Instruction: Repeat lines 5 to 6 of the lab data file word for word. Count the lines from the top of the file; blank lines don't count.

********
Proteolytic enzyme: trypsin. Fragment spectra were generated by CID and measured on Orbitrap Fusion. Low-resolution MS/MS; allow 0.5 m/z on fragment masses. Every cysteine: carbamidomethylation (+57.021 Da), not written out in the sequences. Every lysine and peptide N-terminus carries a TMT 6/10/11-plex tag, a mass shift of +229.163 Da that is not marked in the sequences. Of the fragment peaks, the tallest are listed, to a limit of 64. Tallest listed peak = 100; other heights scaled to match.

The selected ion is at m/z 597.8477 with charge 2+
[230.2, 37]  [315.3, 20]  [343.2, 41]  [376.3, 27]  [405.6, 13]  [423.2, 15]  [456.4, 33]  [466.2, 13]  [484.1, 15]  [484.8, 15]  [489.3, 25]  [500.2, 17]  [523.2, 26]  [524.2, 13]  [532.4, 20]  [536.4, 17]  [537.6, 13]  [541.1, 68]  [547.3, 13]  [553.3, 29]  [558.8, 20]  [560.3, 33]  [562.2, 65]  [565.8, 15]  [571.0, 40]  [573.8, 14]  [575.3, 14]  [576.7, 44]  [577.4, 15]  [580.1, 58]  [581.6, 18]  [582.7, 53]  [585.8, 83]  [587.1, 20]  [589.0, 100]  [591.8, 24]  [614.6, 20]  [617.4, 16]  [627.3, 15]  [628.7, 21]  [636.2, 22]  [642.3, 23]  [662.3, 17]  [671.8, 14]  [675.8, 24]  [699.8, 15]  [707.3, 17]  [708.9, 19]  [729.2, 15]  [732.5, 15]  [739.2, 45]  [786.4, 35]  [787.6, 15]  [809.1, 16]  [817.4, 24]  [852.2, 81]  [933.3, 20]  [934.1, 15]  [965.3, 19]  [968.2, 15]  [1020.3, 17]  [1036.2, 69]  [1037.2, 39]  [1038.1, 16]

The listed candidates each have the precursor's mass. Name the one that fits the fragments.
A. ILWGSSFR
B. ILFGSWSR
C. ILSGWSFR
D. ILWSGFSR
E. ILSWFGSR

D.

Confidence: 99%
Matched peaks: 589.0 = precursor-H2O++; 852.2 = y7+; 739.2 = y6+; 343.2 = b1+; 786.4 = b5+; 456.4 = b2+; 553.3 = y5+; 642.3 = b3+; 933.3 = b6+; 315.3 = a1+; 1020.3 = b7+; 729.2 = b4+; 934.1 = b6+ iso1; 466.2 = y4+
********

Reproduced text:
A. ILWGSSFR
B. ILFGSWSR